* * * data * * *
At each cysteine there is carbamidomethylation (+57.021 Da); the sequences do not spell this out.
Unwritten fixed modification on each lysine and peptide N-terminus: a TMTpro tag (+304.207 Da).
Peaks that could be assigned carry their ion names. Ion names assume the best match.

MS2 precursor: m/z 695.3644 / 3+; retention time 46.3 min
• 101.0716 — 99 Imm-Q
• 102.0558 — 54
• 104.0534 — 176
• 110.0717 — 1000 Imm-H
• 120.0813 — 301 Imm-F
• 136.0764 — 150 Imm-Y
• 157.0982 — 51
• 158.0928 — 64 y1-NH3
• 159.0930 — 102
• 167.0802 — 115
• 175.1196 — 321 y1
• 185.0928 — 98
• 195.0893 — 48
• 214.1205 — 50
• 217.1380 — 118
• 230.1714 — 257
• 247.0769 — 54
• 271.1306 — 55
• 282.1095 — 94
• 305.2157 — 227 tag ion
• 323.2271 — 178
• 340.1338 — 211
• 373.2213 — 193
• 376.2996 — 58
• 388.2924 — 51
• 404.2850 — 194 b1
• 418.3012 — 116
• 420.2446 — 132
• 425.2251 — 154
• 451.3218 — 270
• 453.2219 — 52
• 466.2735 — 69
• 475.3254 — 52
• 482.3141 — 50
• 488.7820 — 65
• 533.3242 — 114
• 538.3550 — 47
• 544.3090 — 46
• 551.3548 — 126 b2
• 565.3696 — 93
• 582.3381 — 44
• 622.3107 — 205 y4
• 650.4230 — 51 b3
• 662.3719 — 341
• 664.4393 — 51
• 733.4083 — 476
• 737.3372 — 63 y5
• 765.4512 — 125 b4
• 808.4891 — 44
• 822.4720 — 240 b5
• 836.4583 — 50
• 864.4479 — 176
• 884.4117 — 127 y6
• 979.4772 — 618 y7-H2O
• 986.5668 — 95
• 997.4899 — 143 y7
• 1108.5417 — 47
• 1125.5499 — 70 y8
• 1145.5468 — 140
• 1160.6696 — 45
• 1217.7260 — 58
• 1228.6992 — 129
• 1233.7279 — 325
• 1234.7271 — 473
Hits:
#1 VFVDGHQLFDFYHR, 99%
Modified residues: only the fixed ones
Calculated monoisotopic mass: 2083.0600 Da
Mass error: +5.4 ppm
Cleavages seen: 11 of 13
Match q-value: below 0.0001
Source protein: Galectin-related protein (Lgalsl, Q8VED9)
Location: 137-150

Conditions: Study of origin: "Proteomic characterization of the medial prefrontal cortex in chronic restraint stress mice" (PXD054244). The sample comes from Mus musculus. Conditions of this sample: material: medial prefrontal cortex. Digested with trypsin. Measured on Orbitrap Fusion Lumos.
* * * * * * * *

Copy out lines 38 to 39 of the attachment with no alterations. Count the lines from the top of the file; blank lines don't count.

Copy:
• 482.3141 — 50
• 488.7820 — 65